Faith CoLab: Tapestry of Faith: Building Bridges: A World Religions Program for 8th-9th Grades

Activity 2: The Five Pillars of Islam

Activity time: 25 minutes

Materials for Activity

  • Handout 1, Pillars
  • Scissors
  • Newsprint, markers, and tape

Preparation for Activity

  • Copy Handout 1, Pillars for all participants and facilitators; set these copies aside.
  • Make enough additional copies of Handout 1 so you can cut apart the five Pillar statements on each handout, and have enough to distribute the five statements evenly among the participants, when you ask each youth to choose one.
  • Cut the extra handouts apart, one entire Pillar statement on each piece. Mix the pieces and place them in a pile face-down.
  • Optional: If the group includes fewer than five youth, make just one extra copy of Handout 1, Pillars. Cut the handout into five slips. Plan to invite youth to take turns presenting the pillars and give each youth a complete handout when they are done.

Description of Activity

Participants become familiar with the Five Pillars of Islam.

Share with participants that there are two main branches of Islam, called Sunni (SOO-nee) and Shia (SHEE-ah). There are many more Sunni than Shiite (SHEE-ite) Muslims; for every ten Sunnis, there are somewhere between one and two Shiites. However, some nations are majority Shiite, including Iran, Iraq, Bahrain, and Azerbaijan. Differences exist between the branches, and they do not always coexist peacefully, but all call themselves Muslim and agree on the basics. Both Sunnis and Shiites take the Qur'an as their most sacred text and consider Muhammad the final messenger of Allah.

Explain that all Muslims affirm the Five Pillars of Islam. The Five Pillars concern both beliefs and behavior, actions that demonstrate one's devotion to God and loyalty to the Islamic faith.

Distribute the slips, giving a single Pillar to each participant. Ask that they group themselves by Pillar so all who have Pillar 1 will be together, all who have Pillar 2 will be together, and so on. Instruct each group to read and understand their assigned Pillar, then present it to the large group, indicating reasons why their Pillar would be an important contribution to living a good life as a Muslim. Help each group find a place where they can talk without distracting others or being overheard.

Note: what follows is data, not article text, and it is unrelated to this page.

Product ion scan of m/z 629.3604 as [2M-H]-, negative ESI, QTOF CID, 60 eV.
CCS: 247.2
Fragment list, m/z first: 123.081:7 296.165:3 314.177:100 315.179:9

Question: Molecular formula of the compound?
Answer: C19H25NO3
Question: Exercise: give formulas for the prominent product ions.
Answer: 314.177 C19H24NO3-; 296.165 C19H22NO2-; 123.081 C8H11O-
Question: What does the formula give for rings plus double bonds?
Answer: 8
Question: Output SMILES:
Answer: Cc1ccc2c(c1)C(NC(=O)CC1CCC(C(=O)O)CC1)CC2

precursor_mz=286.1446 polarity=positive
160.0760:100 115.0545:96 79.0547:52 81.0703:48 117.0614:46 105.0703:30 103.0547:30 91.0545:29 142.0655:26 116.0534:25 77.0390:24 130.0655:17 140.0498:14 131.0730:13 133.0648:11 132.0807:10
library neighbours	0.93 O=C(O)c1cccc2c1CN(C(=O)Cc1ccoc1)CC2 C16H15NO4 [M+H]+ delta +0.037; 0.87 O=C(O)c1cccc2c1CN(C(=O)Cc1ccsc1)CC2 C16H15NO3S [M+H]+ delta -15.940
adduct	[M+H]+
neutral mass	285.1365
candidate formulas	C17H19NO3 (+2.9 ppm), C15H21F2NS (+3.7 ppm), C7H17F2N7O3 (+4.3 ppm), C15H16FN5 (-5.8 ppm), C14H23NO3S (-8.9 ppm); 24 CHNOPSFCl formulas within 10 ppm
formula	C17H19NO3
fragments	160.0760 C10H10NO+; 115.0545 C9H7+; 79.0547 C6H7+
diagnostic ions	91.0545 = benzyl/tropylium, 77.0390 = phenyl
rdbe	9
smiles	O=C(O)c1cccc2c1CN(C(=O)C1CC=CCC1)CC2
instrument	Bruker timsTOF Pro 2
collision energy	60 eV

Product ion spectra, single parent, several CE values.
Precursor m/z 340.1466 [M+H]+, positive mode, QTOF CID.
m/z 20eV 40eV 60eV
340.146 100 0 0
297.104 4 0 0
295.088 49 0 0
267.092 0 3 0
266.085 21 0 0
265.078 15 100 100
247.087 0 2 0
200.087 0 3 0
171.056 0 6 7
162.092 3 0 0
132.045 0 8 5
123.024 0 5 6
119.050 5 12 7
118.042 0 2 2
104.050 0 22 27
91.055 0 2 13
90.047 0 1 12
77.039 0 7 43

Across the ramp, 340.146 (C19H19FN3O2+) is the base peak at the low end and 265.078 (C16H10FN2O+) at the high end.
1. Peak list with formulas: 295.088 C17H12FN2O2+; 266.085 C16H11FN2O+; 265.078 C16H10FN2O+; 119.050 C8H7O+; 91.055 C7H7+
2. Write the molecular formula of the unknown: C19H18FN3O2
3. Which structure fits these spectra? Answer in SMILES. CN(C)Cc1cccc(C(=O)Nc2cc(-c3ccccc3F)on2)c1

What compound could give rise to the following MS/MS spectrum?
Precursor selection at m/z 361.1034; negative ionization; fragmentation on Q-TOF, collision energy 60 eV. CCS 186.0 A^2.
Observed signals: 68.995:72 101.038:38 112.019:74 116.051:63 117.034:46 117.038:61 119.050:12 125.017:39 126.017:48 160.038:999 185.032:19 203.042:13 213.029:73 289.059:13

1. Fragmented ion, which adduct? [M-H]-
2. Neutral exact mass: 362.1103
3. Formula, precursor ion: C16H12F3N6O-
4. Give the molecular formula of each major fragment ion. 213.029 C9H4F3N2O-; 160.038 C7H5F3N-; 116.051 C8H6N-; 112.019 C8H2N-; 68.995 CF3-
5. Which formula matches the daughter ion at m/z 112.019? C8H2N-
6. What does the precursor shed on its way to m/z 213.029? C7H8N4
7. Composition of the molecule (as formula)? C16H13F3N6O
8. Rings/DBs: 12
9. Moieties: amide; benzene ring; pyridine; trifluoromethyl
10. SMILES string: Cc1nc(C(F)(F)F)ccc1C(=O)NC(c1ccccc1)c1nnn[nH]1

After five minutes, re-gather the large group and ask if a group wants to go first. The Pillars can be presented in any order. Allow each group to make its presentation. Questions seeking clarification can be answered, but let comments and discussion wait until all Pillars have been presented.

After all presentations, ask for comments. During discussion, ask the groups to write the Pillars on newsprint where everyone can see them while facilitators distribute Handout 1 to all participants. After general comments, ask:

  • Does one Pillar seem more important than the others? If so, why?
  • If someone followed the Five Pillars diligently, could a day go by when they did not think about their faith many times a day?
  • Would following the Five Pillars give Muslims a feeling of solidarity with other Muslims?
  • How would it feel to be a Muslim if everyone around you was not? How would it feel to find a private place to pray five times a day when no one else does? What about not eating all day, only at night, for a month? Would you feel embarrassed? Feel good about your loyalty?
  • How do you feel about making visible signs of faith, such as praying five times a day? Is that good for a person? Is it good for a community? Good for a religion? Why or why not? What about being required to make visible signs of faith-does that make a difference in whether it is good or not?
  • Islam is not the only religion with regular rituals. Remind participants that religiously observant Jews and practicing Catholics also have a number of significant rituals. Does dutifully taking part in a religious ritual mean you are faithful? Is it possible that daily prayers could become a rote ritual without real meaning? Does not participating in the ritual mean someone is not faithful?
  • What do you see as the benefits of having both daily actions and a lifetime goal as requirements of a faith?
  • The entire rhythm of a Muslim's day revolves around their faith. What would that be like? Do you feel that your faith is powerful enough to sustain that level of attention?